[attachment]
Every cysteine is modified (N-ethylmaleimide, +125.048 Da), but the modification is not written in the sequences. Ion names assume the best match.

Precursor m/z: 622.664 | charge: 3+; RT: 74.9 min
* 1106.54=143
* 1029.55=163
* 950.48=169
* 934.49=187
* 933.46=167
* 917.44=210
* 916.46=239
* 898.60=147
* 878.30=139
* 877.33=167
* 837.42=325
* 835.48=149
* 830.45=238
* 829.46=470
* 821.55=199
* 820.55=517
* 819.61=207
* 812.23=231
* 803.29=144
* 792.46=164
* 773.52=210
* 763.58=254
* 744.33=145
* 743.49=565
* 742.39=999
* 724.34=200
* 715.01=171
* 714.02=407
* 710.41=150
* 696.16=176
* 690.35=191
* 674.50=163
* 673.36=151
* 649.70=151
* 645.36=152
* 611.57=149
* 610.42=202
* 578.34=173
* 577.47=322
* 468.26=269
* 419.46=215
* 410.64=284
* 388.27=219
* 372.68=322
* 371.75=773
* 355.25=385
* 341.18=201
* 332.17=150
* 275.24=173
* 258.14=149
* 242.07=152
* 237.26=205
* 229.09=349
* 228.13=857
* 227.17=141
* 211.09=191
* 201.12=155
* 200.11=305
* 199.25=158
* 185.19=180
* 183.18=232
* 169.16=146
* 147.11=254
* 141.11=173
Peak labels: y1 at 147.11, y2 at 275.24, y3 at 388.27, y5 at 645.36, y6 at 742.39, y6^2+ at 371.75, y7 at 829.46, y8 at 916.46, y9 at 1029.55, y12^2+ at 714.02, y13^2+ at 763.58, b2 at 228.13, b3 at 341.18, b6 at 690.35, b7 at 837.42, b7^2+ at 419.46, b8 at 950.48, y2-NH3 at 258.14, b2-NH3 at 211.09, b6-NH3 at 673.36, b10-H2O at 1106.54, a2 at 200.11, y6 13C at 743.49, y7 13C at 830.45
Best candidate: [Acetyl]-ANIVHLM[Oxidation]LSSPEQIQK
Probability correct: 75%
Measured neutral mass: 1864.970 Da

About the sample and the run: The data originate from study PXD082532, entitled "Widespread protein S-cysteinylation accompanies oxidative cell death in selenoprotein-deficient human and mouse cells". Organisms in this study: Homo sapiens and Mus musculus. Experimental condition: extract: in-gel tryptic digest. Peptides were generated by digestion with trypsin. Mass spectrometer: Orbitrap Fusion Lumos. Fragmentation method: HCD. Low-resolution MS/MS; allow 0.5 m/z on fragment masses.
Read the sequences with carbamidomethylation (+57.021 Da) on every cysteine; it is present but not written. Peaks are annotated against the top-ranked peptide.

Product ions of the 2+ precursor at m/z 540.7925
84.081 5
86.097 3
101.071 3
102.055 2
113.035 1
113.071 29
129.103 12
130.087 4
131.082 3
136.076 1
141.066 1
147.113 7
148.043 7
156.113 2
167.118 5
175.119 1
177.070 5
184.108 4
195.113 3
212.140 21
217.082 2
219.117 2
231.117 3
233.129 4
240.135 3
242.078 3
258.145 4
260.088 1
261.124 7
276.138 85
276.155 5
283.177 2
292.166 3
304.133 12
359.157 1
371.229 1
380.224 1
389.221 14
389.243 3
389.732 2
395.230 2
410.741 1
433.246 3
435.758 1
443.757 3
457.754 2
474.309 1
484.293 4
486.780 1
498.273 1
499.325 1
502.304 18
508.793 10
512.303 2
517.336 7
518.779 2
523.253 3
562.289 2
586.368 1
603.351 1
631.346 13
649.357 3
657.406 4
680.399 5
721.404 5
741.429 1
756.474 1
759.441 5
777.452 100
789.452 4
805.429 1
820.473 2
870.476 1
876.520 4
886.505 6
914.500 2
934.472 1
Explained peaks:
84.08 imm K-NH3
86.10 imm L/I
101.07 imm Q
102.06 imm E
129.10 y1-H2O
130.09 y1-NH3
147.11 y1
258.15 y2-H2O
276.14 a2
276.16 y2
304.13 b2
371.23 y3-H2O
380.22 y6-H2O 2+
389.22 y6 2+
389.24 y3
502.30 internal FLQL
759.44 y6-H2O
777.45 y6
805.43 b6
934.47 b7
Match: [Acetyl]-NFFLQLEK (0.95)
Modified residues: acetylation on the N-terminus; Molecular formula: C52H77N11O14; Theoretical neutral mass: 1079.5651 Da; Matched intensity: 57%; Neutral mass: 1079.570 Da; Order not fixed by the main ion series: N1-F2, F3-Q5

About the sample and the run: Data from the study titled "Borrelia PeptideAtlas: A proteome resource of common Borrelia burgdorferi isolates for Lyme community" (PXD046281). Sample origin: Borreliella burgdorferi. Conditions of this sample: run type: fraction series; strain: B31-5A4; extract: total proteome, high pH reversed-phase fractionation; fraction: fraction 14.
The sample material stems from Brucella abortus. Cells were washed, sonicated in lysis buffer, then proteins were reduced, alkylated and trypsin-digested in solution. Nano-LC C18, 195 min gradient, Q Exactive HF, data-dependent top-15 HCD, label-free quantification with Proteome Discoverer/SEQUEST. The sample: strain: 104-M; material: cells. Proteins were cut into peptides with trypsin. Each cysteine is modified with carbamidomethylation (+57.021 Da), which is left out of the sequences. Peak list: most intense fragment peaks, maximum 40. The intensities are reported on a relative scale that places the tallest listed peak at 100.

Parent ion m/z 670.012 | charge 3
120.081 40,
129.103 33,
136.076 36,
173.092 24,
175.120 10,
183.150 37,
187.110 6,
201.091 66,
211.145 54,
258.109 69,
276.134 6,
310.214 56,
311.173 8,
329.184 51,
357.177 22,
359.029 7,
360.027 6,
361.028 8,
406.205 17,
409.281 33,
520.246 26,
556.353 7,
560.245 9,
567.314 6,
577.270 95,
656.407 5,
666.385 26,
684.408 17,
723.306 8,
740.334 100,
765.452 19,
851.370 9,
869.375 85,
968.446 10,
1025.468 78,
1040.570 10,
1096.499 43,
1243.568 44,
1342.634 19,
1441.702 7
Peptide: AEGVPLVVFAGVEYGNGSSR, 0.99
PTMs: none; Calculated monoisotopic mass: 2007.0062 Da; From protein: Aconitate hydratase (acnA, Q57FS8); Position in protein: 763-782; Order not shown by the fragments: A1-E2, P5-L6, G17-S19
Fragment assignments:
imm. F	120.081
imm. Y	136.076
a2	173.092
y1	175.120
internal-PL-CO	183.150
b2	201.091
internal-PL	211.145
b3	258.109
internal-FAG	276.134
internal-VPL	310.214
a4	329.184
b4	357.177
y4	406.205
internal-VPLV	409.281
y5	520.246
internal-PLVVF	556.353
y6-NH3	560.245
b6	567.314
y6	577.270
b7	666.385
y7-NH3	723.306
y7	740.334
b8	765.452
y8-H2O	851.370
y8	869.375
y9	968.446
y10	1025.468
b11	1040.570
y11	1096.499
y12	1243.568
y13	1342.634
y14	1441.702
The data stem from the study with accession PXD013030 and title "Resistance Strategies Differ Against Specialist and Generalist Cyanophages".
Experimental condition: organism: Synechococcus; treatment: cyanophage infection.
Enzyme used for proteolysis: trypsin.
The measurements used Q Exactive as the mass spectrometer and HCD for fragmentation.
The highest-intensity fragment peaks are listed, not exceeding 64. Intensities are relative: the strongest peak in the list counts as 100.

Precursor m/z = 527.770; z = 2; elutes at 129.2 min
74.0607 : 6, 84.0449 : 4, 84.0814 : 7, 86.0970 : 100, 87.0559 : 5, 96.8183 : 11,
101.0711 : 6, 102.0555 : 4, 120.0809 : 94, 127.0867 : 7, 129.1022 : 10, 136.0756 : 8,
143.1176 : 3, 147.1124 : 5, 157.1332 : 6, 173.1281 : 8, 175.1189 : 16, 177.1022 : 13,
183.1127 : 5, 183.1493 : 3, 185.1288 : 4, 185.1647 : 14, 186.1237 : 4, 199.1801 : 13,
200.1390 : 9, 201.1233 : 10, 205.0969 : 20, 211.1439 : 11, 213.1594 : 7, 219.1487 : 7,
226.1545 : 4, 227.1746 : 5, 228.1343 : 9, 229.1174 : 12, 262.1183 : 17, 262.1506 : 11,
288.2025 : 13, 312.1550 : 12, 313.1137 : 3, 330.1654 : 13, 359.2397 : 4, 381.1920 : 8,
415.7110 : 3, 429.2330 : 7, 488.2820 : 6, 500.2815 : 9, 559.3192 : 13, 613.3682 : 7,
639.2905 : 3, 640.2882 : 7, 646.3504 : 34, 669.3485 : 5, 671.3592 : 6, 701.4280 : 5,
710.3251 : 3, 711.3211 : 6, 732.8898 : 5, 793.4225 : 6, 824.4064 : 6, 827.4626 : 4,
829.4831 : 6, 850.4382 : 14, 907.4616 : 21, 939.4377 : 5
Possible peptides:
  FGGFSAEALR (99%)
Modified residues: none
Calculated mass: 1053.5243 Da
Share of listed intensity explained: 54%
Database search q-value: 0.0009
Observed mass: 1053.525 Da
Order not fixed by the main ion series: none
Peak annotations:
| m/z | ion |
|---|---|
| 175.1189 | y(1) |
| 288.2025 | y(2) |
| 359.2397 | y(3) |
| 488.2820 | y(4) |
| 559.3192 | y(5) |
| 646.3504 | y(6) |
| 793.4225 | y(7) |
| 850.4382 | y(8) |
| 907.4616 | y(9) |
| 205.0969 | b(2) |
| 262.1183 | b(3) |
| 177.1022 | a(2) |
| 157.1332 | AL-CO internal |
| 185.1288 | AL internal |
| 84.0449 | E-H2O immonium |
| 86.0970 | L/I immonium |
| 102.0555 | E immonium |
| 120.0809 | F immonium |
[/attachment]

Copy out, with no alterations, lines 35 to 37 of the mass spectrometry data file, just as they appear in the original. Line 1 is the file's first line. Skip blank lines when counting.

* 673.36=151
* 649.70=151
* 645.36=152